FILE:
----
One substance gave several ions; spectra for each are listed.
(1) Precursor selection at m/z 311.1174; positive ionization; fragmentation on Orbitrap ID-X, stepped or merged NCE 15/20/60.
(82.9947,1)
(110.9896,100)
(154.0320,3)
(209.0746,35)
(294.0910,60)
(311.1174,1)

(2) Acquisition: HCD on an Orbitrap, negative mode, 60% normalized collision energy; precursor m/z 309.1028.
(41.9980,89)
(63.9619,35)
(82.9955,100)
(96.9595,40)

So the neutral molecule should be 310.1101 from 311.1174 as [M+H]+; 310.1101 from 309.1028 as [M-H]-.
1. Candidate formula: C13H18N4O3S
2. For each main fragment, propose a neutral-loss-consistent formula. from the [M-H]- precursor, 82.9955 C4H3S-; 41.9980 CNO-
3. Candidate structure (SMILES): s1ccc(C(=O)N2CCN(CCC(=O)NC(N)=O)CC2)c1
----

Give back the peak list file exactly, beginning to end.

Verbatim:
One substance gave several ions; spectra for each are listed.
(1) Precursor selection at m/z 311.1174; positive ionization; fragmentation on Orbitrap ID-X, stepped or merged NCE 15/20/60.
(82.9947,1)
(110.9896,100)
(154.0320,3)
(209.0746,35)
(294.0910,60)
(311.1174,1)

(2) Acquisition: HCD on an Orbitrap, negative mode, 60% normalized collision energy; precursor m/z 309.1028.
(41.9980,89)
(63.9619,35)
(82.9955,100)
(96.9595,40)

So the neutral molecule should be 310.1101 from 311.1174 as [M+H]+; 310.1101 from 309.1028 as [M-H]-.
1. Candidate formula: C13H18N4O3S
2. For each main fragment, propose a neutral-loss-consistent formula. from the [M-H]- precursor, 82.9955 C4H3S-; 41.9980 CNO-
3. Candidate structure (SMILES): s1ccc(C(=O)N2CCN(CCC(=O)NC(N)=O)CC2)c1